As the door keeps spinning, net neutrality keeps getting hit in the face.
When reports leaked about the contents of the Federal Communication Commission’s (FCC) plan to allow Internet service providers (ISPs) like Comcast to charge content distribution companies like Netflix or YouTube a premium for not slowing down their service, the outrage was palpable and immediate.
“Under this terribly misguided proposal, the Internet as we have come to know it would cease to exist and the average American would be the big loser,” charged Senator Bernie Sanders (D-Vt.) in a statement.
“If true, this proposal is a huge step backwards and must be stopped,” agreed former FCC commissioner Michael Copps. “If the Commission subverts the open Internet by creating a fast lane for the one percent and slow lanes for the 99 percent, it would be an insult to both citizens and to the promise of the Net.”
The fear among many is that the FCC’s abandonment of a principal called net neutrality, which holds that ISPs shouldn’t be able to discriminate in any way with regard to the content it pipes into the homes of millions of Americans, will lead to a situation where telecom companies will be able to gouge both consumers and Internet content providers, and effectively price innovative, new tech startups out of the market entirely.
FCC Chairman Tom Wheeler has since back-peddled, insisting during a speech on Wednesday to the National Cable & Telecommunications Association that the ‟fast lane” proposal was just a proposal, and net neutrality is still alive and kicking
Even so, many advocates of an open Internet remain skeptical. There are persuasive arguments to be made that ending net neutrality could ultimately be a net positive for the economy and, due to the revolving door between the the FCC and the telecom industry, it may be easier for proponents of those arguments to be heard than consumer-interest groups in favor of net neutrality.
Common carrier kerfuffle
In 1996, President Bill Clinton signed the first major overhaul of the Telecommunications Act in six decades, which gave the FCC the authority to regulate ISPs as something called “common carriers.” Common carriers, a category that also consists of phone companies, are only allowed to make connections between parties without discriminating on content. If you try to reach Domino’s to order a pizza, a common carrier couldn’t direct you to Pizza Hut instead because the telecom company involved in making the connection had made a deal with Pizza Hut.
In 2002, FCC Chairman Michael Powell, who was appointed by President George W. Bush, reclassified ISPs from being common carriers, which are under Title II of the Telecommunications Act, to being regulated under Title I of the act—where they wouldn’t be stuck with such high levels of oversight, nor would they have to abide by the non-discrimination mandate applied to phone companies and other common carriers.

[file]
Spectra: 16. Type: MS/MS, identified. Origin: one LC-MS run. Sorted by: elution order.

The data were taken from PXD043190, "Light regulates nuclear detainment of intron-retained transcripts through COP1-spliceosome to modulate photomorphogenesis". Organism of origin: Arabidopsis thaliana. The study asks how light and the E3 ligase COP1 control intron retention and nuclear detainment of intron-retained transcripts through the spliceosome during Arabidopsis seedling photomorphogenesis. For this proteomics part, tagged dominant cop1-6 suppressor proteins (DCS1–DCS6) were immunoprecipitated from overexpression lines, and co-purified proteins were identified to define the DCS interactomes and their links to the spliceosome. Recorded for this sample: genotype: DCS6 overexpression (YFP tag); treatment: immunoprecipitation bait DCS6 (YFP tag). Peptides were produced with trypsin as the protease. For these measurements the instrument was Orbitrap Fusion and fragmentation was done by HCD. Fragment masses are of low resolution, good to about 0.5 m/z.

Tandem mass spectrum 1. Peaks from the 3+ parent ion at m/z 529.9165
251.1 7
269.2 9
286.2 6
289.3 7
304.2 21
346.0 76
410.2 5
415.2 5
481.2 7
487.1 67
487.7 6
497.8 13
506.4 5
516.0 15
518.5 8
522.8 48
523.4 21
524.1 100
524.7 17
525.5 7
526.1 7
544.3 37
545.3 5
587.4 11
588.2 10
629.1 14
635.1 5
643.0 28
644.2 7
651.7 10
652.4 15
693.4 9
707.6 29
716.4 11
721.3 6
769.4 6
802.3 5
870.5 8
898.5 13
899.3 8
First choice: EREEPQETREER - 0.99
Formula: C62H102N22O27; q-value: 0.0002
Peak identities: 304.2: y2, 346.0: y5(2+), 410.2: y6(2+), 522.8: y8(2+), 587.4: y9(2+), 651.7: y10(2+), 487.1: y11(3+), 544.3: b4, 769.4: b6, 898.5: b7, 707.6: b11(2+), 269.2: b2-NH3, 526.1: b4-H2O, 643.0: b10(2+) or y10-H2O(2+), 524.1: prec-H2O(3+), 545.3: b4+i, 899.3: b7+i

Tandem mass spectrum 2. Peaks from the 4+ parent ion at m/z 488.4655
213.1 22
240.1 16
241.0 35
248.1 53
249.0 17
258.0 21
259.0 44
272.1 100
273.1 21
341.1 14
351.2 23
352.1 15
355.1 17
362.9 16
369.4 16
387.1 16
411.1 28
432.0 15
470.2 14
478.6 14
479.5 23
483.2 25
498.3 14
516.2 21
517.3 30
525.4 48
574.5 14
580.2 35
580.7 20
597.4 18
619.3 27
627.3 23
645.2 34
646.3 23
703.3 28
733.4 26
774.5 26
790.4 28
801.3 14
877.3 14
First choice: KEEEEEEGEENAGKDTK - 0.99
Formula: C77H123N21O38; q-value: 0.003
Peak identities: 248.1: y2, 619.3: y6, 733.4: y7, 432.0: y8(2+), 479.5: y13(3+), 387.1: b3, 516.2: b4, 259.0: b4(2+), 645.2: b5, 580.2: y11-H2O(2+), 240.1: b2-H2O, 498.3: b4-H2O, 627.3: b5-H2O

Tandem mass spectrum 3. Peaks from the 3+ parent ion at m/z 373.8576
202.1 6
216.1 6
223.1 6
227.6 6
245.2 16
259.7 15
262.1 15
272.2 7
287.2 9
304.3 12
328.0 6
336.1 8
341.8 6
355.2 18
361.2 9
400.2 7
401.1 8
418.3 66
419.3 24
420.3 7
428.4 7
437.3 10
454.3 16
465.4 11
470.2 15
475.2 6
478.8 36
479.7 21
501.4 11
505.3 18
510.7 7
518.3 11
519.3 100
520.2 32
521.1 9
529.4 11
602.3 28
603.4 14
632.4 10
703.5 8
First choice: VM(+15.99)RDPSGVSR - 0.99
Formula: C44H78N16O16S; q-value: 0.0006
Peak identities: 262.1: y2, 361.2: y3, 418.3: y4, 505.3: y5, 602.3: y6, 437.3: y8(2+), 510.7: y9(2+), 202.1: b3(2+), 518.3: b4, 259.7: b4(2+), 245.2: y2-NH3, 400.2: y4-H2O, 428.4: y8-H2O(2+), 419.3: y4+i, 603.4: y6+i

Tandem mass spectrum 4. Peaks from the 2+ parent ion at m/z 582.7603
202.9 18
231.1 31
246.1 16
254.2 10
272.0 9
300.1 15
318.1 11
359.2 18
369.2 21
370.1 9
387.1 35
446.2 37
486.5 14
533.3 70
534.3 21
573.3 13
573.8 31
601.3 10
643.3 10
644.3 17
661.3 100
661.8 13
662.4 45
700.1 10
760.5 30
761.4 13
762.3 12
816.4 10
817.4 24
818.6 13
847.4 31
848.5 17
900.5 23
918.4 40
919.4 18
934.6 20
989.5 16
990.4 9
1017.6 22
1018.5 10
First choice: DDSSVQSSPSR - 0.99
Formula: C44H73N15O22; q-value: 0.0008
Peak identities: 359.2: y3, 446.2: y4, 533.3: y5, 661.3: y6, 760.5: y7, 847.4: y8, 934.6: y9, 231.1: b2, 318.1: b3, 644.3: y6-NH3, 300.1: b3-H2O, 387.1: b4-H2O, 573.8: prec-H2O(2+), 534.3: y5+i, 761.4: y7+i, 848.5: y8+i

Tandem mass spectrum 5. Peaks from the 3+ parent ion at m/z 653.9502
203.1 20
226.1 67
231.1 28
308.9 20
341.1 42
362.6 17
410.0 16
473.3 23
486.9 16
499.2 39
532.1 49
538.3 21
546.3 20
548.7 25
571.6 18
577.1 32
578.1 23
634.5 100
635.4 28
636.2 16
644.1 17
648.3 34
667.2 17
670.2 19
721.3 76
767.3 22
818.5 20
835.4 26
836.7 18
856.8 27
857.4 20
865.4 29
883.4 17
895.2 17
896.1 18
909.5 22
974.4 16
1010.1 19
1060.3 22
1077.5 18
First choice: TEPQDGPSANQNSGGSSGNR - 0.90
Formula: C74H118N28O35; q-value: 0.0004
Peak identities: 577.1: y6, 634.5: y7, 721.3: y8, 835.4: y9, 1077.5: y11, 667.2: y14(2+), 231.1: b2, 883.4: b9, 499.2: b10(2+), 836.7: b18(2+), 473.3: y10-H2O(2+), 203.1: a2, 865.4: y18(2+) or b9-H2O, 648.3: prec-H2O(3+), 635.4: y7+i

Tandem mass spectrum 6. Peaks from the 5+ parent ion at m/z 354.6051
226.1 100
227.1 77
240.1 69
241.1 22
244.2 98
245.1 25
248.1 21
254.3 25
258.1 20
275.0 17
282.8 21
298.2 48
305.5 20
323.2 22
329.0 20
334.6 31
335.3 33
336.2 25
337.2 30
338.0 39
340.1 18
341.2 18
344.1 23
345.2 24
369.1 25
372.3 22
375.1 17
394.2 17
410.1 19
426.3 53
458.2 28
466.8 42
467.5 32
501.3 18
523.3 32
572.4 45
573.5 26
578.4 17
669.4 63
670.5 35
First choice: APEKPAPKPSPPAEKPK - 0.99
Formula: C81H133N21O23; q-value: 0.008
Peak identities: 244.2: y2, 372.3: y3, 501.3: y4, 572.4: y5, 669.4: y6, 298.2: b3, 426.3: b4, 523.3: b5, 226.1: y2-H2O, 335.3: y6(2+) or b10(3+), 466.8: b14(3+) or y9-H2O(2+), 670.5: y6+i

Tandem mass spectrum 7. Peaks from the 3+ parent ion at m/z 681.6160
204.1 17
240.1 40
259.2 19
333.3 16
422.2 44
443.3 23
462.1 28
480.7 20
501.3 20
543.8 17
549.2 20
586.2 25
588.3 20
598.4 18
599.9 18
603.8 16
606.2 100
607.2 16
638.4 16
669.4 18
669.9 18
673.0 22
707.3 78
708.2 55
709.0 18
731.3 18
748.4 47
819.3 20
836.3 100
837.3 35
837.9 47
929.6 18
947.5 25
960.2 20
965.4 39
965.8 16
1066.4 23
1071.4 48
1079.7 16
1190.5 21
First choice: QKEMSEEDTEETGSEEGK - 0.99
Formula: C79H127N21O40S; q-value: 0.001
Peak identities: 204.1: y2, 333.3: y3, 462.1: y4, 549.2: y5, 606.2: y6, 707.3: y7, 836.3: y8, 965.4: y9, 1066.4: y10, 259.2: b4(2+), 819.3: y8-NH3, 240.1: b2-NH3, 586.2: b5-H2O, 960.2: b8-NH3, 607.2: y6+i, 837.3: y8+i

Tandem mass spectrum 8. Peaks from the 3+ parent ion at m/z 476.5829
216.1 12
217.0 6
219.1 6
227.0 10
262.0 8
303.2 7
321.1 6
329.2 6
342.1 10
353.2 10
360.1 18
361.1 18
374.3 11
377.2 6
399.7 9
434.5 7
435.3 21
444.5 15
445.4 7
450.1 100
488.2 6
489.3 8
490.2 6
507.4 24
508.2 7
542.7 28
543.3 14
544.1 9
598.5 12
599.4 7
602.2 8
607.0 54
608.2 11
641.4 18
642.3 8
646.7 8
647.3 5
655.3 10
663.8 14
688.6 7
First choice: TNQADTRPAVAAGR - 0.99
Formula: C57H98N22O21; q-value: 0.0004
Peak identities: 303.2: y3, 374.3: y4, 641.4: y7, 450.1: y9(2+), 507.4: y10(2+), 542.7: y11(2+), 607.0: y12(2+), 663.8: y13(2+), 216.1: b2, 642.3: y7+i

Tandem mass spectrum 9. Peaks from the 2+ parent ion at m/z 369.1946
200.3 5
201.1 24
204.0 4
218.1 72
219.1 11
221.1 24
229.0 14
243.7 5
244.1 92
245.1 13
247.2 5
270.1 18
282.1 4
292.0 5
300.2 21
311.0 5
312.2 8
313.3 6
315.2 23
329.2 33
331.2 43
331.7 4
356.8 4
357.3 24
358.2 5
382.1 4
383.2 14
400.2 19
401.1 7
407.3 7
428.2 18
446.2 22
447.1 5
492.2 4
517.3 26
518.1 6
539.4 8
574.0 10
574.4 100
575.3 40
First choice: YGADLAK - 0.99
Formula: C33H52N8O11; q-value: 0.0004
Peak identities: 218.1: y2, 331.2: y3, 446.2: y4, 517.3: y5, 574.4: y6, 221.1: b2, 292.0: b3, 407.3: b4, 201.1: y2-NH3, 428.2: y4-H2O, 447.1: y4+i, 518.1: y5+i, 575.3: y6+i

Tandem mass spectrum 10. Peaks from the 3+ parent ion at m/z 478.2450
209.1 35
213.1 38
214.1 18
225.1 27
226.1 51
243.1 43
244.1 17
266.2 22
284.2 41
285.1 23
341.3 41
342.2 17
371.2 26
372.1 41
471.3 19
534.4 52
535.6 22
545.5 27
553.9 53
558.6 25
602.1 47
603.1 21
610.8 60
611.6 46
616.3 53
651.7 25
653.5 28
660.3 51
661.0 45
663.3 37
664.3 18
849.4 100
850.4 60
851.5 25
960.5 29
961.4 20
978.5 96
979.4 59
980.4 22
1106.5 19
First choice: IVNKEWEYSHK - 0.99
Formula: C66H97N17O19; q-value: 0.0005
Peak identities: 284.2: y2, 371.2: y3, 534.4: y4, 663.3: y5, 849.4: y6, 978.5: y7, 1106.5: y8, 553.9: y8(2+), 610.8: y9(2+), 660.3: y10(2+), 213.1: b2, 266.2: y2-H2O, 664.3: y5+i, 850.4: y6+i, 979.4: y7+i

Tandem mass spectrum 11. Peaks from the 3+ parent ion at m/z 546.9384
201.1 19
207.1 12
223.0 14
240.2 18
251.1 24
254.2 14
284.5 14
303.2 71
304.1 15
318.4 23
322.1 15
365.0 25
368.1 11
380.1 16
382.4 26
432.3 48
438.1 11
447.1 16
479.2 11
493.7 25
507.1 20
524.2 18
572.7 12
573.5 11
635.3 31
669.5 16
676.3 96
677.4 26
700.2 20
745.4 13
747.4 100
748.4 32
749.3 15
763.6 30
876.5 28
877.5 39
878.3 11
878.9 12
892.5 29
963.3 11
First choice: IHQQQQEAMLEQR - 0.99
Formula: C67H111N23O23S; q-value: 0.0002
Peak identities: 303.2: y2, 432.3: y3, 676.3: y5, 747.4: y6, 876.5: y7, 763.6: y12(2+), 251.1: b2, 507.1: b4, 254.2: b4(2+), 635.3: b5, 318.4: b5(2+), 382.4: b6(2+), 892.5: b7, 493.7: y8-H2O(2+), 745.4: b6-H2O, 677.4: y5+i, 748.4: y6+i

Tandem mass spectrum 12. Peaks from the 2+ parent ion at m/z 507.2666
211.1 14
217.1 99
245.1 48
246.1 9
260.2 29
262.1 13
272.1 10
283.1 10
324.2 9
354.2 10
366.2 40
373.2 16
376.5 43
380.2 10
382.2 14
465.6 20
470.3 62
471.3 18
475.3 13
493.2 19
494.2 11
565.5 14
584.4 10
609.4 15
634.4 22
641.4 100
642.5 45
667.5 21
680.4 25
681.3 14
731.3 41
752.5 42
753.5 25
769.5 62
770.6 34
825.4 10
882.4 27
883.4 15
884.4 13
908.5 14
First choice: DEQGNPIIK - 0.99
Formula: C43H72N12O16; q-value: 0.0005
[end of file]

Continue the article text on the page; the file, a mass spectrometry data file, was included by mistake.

After Barack Obama—who campaign on a platform supporting net neutrality—succeeded Bush, he replaced Powell with Julius Genachowski. Genachowski put in net neutrality rules, but stopped short of reclassifying ISPs as Title II common carriers.
Last year, Genachowski was replaced by Wheeler, whose hand was forced on the net neutrality issue by a court decision that said that the FCC couldn’t impose net neutrality rules on ISPs as long they weren’t classified as common carriers.
FCC’s revolving door
The other side of this game of musical chairs is the upper echelons of the telecom industry. Prior to Wheeler’s selection to head the FCC, he ran both the National Cable Television Association and the Cellular Telecommunications & Internet Association, the most prominent lobbying groups for the cable and cell phone industries. After completing his own tenure at the FCC, Powell took Wheeler’s old job running the lobbying efforts of the nation’s biggest cable companies.
Powell and Wheeler are far from unique. Meredith Baker, who was appointed as an FCC Chair by Obama in 2009, took a job at NBC-Universal only a few months after approving the company’s controversial merger with Comcast. It was announced in April that Baker would take over Wheeler’s former role heading up the Cellular Telecommunications & Internet Association.
Writing in Vice, reporter Lee Fang outlines a few more examples.
There’s Daniel Alvarez, an attorney who had represented Comcast and wrote a letter to the FCC in 2010 arguing forcefully against net neutrality. He is now a legal advisor at the FCC working under Wheeler. Or Matthew DelNero, the agency’s deputy chief of wireline competition (which is central to the question of net neutrality), who previously worked as a lawyer at broadband provider TDS Telecom, a company that would likely receive a tangible material benefit from the end of net neutrality.
The problem is so widespread that, according to Timothy Karr, a senior director at the pro-net neutrality group Free Press, a full 80 percent of all FCC Commissioners have gone to work for the industries they were previously regulating after leaving public service.
OpenSecrets.org reports that of the 465 registered telecom lobbyists, nearly 75 percent of them have gone through the revolving door of government service.